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Funny how when you turn 50 you suddenly pay closer attention to your heartbeat. Maybe it’s because you’ve noticed friends and family not much older than you starting to have heart issues. Or maybe you’ve read somewhere that heart failure is the leading cause of hospitalization for adults over 65. According to the American Heart Association, the 50s and 60s are often when people accumulate more weight, especially around their midsection, and heart disease risk factors appear.
Rest assured, you have time to turn things around for your heart health, doctors say. Assuming you don’t smoke, the how-to advice is very straightforward and specific: eat less unhealthy foods.
You know this prescription already. The question is: are you filling it?
We guess not because you’re reading this article. You probably need some motivation and direction, so here it is: a list of the unhealthiest foods for your heart, according to dietitians. Read on, and for more on how to eat healthy, don’t miss The #1 Best Juice to Drive Every Day, Says Science.
“If you want to keep your heart healthy after 50, it is time to take a serious look at your saturated fat intake,” says Rebecca Schilling, RDN, LDN, a registered dietitian nutritionist for USA RX. “Most of my clients over 50 struggle with this recommendation. They were raised on red meat and fried chicken and the thought of becoming just like their vegan nephew scares them.” But there’s no getting around the truth that following a diet high in saturated fat and low in fruit, vegetables, and fiber contributes to developing heart disease.
“Foods high in saturated fat create a perfect storm by clogging arteries, raising bad cholesterol, and contributing to high blood pressure,” Schilling says. “My recommendation is to limit meat consumption at meals to a 3-ounce portion (about the size of your palm), treat highly marbled red meats and fried foods as a rare treat, trim the fat from all cuts of meat, choose low-fat dairy and increase the number of fruits, vegetables, and fiber you eat daily.”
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Those lunch and gameday staples, potato chips and soda, provide a hat trick of bad news for your heart health: sodium, saturated fat, and added sugar. “Bagged snacks (and cookies, too) are not only very high in sodium,” says Melissa Mitri, RD, a registered dietitian for Wellness Verge, “but they also encourage overeating and increase the risk of weight gain because they are so highly palatable.”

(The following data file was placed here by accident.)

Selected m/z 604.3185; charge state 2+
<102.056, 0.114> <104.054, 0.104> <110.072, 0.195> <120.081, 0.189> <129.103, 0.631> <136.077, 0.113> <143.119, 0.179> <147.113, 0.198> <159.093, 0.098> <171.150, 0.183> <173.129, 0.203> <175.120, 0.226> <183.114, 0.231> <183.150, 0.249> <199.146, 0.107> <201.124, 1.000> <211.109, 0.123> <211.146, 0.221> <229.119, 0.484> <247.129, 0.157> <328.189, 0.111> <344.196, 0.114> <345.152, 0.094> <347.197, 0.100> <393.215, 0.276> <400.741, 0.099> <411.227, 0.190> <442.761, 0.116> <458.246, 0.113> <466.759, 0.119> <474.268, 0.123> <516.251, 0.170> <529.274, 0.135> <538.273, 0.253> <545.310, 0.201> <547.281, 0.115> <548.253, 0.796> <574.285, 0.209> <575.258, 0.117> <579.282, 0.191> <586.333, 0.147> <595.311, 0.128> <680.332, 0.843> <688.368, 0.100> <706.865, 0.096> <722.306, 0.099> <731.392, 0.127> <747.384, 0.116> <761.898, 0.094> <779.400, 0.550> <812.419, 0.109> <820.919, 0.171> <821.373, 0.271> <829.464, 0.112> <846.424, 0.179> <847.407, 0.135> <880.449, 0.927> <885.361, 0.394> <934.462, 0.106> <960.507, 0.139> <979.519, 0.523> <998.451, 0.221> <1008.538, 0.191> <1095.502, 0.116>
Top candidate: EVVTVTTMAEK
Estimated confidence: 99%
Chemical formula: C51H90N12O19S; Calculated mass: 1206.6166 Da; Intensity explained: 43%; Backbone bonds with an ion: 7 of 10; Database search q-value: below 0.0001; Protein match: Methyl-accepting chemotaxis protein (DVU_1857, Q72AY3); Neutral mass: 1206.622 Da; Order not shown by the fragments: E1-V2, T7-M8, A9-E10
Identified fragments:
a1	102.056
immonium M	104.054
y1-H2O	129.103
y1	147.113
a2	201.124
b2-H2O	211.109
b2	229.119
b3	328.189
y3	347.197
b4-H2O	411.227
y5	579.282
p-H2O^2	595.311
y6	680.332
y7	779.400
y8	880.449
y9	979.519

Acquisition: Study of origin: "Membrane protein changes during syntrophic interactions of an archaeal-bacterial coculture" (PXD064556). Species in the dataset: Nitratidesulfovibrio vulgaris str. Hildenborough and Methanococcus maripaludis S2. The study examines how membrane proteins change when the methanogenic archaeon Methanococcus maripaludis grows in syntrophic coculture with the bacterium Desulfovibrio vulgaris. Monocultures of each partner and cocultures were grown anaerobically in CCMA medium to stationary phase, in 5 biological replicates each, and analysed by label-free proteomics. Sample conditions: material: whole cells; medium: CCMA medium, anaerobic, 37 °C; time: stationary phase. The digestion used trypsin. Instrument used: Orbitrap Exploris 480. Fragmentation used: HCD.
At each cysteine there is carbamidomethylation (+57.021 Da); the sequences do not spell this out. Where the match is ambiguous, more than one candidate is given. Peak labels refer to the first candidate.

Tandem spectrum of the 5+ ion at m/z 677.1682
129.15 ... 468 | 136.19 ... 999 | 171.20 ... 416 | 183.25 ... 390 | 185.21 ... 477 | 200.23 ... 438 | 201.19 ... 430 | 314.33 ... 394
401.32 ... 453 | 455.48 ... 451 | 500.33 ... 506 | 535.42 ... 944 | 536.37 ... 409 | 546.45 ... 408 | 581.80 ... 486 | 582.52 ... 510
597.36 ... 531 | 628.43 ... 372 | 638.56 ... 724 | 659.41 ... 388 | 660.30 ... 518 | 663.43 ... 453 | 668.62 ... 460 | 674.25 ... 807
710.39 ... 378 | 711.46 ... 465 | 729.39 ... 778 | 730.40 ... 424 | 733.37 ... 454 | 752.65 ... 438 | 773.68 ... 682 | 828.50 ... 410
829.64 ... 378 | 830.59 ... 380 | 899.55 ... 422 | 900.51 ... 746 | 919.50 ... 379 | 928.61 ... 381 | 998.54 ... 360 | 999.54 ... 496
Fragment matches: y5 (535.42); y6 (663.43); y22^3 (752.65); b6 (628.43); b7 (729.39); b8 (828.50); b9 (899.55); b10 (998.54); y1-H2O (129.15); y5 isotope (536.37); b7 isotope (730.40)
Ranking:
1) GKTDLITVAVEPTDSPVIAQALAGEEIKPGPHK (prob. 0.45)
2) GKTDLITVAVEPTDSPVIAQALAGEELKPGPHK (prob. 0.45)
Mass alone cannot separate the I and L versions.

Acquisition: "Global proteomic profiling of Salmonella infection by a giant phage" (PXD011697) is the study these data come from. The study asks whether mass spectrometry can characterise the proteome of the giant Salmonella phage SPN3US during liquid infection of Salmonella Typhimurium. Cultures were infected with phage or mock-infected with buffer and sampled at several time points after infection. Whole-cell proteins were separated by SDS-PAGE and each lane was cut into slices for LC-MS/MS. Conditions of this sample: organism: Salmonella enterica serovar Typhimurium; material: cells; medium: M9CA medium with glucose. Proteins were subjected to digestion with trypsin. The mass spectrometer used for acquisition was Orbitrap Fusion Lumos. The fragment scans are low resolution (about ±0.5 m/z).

Sugar also plays a key role in poor heart health. “Soda is very high in added sugar, which is a risk factor for diabetes, obesity, and heart disease,” Mitri says. “You can avoid that risk by choosing healthier soda alternatives like flavored seltzer or carbonated waters.”
Switching from sugar-sweetened beverages to diet sodas to cut calories and sugar may sound like a smart move, but it’s counterproductive when it comes to heart health. “Artificially sweetened drinks are associated with an increased risk of cardiometabolic diseases,” says Arika Hoscheit, RDN, a registered dietitian nutritionist with Paloma Health.
A study in Diabetes Care found that people who drink diet soda daily have a 36% greater risk of developing metabolic syndrome and a 67% greater risk of type 2 diabetes when compared with non-diet-soda drinkers.
How is less sugar correlated with greater diabetes risk? Hoscheit says the artificial sweetness of low and no-calorie diet drinks make it hard for your body to gauge caloric density, “increasing appetite and disrupting your microbiome, which can result in glucose intolerance, and increased cravings for sugary, energy-dense foods and drinks.”
To protect your heart, choose water most of the time and minimize your intake of artificially sweetened beverages. “Decreasing your intake of diet soda may help lower your appetite, improve weight management, and improve your overall health,” says Hoscheit.
The poster child of foods that should be avoided by men and women over 50 concerned about their heart health is the delicious doughnut. “Not only are doughnuts deep-fried, which dumps a lot of unhealthy fat into your system, they are also loaded with refined carbohydrate and sugar, which can lead to weight gain and increase your risk for heart disease,” says Susan Bowerman, RD, a certified specialist in obesity and weight management and senior director for worldwide nutrition education for Herbalife Nutrition.
“Refined carbohydrates and sugar also test the body’s ability to process them, and as people get older many become insulin-resistant or pre-diabetic, which increases heart disease risk,” she says.
Now that you’ve boned up on the foods to avoid for good heart health, start filling the void with these Best Foods That Can Lower Your Risk of Heart Disease.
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